Sign up for Meridian’s Free Newsletter, please CLICK HERE

One of the earliest stories I wrote for the Church News remains one of the most vivid in my memory. It was about a blind wood carver who gave me a glimpse of courage in adversity and hope during trials. I wrote about him for the January 30, 1972, issue of the paper.

Fritz E. Bollbach was born in East Prussia in 1910. He was baptized a member of the Church in 1921. He was sent to a Nazi labor camp before World War II began. After his release, he married Elli Gertrude Worch in 1935. During the war, he repaired weapons and machinery for the German army; he was captured by British forces and sent to a prisoner of war camp in 1945. In the fall of 1946, he was released to West Germany and reunited with his family.

He worked with others to build homes for refugees from East Germany. He served as president of the branch in Langen from 1954 to 1956. The Bollbachs’ 13-year-old daughter, Sigrid, was killed in an accident during that time. He and his wife and their two other daughters, Ursula and Hannelore, immigrated to the United States in 1956; they became U.S. citizens in 1993.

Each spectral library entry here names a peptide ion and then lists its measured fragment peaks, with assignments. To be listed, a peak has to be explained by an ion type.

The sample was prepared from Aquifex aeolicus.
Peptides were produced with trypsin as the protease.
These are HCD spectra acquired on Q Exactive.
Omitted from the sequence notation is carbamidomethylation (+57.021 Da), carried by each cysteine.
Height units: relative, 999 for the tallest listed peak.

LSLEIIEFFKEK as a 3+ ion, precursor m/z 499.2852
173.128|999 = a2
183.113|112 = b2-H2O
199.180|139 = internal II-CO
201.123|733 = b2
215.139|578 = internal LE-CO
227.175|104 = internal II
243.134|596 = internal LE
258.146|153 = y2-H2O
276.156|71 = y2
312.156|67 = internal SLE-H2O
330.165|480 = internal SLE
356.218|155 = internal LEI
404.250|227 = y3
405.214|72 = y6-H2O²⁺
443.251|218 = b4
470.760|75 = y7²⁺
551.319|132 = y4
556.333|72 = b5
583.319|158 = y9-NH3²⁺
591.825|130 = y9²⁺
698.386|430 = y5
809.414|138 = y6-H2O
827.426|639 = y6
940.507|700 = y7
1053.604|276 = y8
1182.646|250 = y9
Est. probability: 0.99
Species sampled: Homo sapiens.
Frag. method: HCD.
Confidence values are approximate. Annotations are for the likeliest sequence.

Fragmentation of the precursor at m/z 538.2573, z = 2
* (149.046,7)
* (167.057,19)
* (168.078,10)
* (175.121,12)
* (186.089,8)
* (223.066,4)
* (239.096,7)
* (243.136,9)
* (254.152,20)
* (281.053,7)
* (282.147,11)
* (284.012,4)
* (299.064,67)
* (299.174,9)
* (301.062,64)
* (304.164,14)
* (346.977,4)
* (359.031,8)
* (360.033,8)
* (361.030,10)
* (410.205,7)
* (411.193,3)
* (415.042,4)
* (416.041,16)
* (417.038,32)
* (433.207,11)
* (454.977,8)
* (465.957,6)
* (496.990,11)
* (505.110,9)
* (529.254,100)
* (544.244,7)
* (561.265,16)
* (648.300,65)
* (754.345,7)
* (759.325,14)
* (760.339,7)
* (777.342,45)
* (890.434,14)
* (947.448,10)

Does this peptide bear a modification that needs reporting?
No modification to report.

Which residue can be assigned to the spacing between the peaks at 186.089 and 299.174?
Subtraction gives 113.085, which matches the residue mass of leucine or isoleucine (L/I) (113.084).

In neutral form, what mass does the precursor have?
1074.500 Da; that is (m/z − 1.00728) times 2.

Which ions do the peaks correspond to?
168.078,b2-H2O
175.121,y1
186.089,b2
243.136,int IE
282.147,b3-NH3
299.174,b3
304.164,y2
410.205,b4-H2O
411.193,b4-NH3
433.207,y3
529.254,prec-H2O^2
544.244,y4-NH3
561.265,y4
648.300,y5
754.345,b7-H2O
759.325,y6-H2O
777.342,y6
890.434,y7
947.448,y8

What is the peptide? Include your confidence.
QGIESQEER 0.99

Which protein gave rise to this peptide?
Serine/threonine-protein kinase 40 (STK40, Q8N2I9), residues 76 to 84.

After he lost sight in his right eye in 1957, he had a hard time finding work. “In three years I worked on more than 25 jobs,” he said. “Each morning when my wife left home for work at 5 a.m., I would kneel and pray. I often cried to my Heavenly Father. I never gave up on prayer, although I did not seem to get an answer.”

He said he had a certain wonderful, happy feeling after he prayed on Thanksgiving Day in 1960. “I could hardly wait for my wife to come home,” he said. When she did, he asked her to look in the newspaper ads for a piece of ground for sale. “She told me we were not able to pay the gas bill, let alone pay for a piece of ground. I told her nothing is impossible when we believe.”

To read the full article on LDS.org, CLICK HERE.